Profiles in GU Oncology: Jérémie Calais, MD, MSc

By Linda Brookes, MSc - September 27, 2022

Dr Jérémie Calais is Director of the Theranostics Program and of the Clinical Research Program in the Ahmanson Translational Theranostics Division and Associate Professor in the Department of Molecular and Medical Pharmacology (DMMP) at the University of California, Los Angeles (UCLA). He leads a clinical research program of nuclear medicine and theranostics, combining radionuclide imaging and therapy. The program has been primarily involved in conducting clinical trials to determine the impact of prostate-specific membrane antigen (PSMA) positron emission tomography (PET) imaging and PSMA radionuclide therapy on care and outcome of patients with prostate cancer. Dr Calais is especially well known for his work on 68Ga-PSMA–11, the first PSMA PET agent to receive regulatory approval for prostate cancer imaging in the US in 2020.1 Originally developed by the University of Heidelberg, clinical development of 68Ga-PSMA–11 on which approval was based, was carried out by Dr Calais and colleagues at UCLA and researchers at the University of California, San Francisco (UCSF).2,3

From France to the US

Dr Calais joined UCLA from Paris in France in 2016. He admits that when he first arrived in the US, he was not anticipating staying for very long. He was looking forward to spending one or two years living a new adventure abroad and working outside his “comfort zone,” he says. That he ended up staying longer than he intended was due to “pure luck and opportunism,” he told GU Oncology Now, during an interview about his life and career to date. The luck was that he fell in love with the outdoor lifestyle that Santa Monica offered him, and the opportunity was that he was offered to lead exciting professional projects as he arrived right just at the time of the theranostics booming in the US.

Growing up in France, Dr Calais had no family connections with professional medicine, and his early ambition was to just play soccer. “I played at competitive, non-professional level and it was a big part of my life for many years,” he recalls. Besides sports, he was also good at science, particularly biology, in school. “So when I realized that I needed to do something in my life other than playing soccer, I decided to go for medicine,” he says. “At first, he intended to specialize in sports medicine. In 2003, he started his first year of medical school at Paris Diderot University (now Paris Cité University). “In France you enter medical school straight after high school, much earlier than in the US,” he explains. “After the first year there is a ranking exam, the result of which determines whether you can progress to the second year.” Only 10-20% of candidates pass this exam, “so anyone can get into the first year of medical school, but to get past that and into the second year is tough,” he notes.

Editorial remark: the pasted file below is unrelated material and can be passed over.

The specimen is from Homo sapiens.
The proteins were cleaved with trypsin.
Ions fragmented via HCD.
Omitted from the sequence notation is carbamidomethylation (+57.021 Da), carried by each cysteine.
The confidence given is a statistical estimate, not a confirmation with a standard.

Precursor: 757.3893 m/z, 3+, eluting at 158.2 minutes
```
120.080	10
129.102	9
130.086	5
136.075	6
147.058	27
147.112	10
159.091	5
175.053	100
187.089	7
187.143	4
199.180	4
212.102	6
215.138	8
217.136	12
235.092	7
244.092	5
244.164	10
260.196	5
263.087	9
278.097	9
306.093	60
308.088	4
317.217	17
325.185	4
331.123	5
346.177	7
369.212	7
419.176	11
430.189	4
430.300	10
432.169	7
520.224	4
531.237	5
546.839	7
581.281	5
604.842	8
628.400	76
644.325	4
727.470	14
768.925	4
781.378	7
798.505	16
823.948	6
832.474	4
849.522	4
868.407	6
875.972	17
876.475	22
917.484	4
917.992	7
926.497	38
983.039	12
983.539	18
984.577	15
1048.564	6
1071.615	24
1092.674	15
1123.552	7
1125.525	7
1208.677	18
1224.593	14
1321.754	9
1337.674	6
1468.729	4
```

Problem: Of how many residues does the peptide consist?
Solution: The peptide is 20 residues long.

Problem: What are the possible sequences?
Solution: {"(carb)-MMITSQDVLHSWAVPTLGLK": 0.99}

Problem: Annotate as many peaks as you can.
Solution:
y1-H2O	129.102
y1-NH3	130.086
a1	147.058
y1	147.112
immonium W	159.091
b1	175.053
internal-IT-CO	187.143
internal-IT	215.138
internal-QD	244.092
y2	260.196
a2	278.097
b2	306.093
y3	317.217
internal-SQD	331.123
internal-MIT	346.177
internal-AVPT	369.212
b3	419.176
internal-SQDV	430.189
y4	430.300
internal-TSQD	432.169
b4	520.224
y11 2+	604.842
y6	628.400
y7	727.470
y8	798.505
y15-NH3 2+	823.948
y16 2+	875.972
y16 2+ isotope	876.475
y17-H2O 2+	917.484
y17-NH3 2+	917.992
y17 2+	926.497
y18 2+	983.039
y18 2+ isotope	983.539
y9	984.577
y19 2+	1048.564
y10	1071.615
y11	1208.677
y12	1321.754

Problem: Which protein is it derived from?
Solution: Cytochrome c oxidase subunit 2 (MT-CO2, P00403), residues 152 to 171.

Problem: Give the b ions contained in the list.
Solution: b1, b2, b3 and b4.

It takes much longer to qualify in medicine in France than in the US. Six years are spent at medical school, the last three years in attendance at a hospital attached to the university, which for Dr Calais was the Faculty of Medicine Xavier Bichat (named after Marie François Xavier Bichat, 1771-1802, known as “the father of modern histology”). A medical internship (residency) of 4 years followed at the University of Rouen School of Medicine and at the Henri Becquerel Cancer Center. In 2014, Dr Calais completed his internship and successfully defended his medical thesis (on FDG uptake in PET/CT in non-small cell lung and esophageal cancers treated with radiation therapy). In the same year, he was awarded the Diplôme d’Etat de docteur en médecine (DE), and became board certified by the French Society of Nuclear Medicine. Dr Calais spent two more years in Paris to get more training, choosing to specialize in nuclear oncology. He also obtained an MSc in biomedical imaging from the University of Paris-Sud (now Paris-Saclay), the equivalent to the first 2 years of a PhD in the US. He did not complete his PhD because in 2016, he moved to UCLA, which he calls “the start of a new adventure.”

Dr Calais explains why he made the move. “The life of a doctor can be sometimes linear,” he says. “After you are done with your training, you usually get a long-term position, either in private practice or public hospital and you follow the track. I was seeking a non-linear pathway and wanted to have a little bit of adventure outside of my ‘doctor career’ life in France by going abroad before moving to a more long-term position with 10 to 20 years of commitment in one place.” “I wanted to experience something different than Paris, but with a professional project that would still advance my clinical career,” Dr Calais adds. He believes that the way physicians are trained in France, “the clinical knowledge we have,” makes it easy for them to adapt to working in other countries.

Language ability restricted where he could go, however. “I was able to speak a little English at that time, but no other languages, so it had to be an English-speaking country.” And as he and his wife were both Parisians “with a really strong network and a great quality of life in Paris,” they preferred to relocate to another large city. “There were only a few cities my wife would have followed me to in the US: New York, Los Angeles, San Francisco, Chicago, Miami and that’s probably it,” he admits. “Los Angeles is different from Paris but is still a great city to live in and we’re very happy here,” he says.